Attractions like this definitely have a lower price tag than building a D- or E-ticket attraction, and can be fit into the existing landscape without removing any of the existing rides or attractions. Often the interactive elements provide a small thrill for other park guests as well. They also bleed off a certain number of guests who are not waiting in ride lines but now doing things in the open areas of the park.
Downsides? I don't see any. If people are upset that Disney isn't devoting this capital to making bigger rides, then I think they have their priorities wrong. Things like this probably have as much bang for buck as the bigger attractions, and they actually provide a story. Universal may have higher tech, but they still fall far behind in actual storytelling.
It looks like we've come across the same information. If anyone is looking for more details on this, we have some up at www.wdwfanboys.com
How would all they work together? In my opinion it could work the following way:
You are at a Disney Hotel and ask a wakeup call for 7:00, because you will use the magic hours at MK. At that time, instead of a phone call someone knock at your door. You open and find a message, from Peter Pan, named to your son and daughter. He asks them help in solving a problem.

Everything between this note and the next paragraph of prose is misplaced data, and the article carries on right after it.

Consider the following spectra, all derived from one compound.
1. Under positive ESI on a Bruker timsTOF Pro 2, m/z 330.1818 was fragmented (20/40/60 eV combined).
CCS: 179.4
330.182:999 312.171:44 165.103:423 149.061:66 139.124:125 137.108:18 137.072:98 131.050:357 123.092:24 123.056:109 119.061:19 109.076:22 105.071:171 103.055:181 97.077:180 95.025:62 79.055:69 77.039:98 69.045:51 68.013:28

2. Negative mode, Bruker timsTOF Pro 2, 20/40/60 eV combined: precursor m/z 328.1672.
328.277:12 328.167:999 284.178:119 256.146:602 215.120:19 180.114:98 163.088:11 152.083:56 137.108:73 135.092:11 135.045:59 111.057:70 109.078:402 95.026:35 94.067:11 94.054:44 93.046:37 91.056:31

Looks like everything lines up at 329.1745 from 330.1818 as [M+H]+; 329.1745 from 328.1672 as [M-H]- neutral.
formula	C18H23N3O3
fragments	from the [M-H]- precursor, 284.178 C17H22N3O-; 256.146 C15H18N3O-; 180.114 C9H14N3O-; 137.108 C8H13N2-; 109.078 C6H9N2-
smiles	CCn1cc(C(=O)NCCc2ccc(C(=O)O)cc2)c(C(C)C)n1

As soon you arrive in MK, Goofy approaches your family and ask you to take the train and go to POTC (where an electronic fastpass will allow you to skip most of the line). Note that thanks to “talking Mickey” technology, Goofy will speak to you in your mother language.
As soon as you exit the POTC boat, you receive a new message from Peter Pan. You and your daughter should go to Tiki room and your wife and son to Splash Mountain (because the system has analyzed your previous attraction pattern and discovers that you don’t like thrill rides and your daughter is too small for it).
Each group receives a message at the end of the attractions that together will indicate that the next step should be HM. You won’t skip lines that time, but the interactive queue will give you new hints.
By doing that Disney will not only play with you between the attractions, giving a personalized experience, but also can conduct your journey in a way to minimized not only your waiting time at lines, but also the overall waiting time of the park, by managing the crowds during the day.
It could also interact with your iPhone or iPad, gave you a complimentary chocolate ice cream after a lunch, or offer discount in merchandise when you are inside a shop or project your photo on the castle wall at night when you are passing by.
For me these technologies, if well used, have a lot of potential by offering a much better experience, with more fun and less waiting times.
Perhaps Universal could employ similar technology to be more efficient in the way they charge guests staying at their hotels for parking.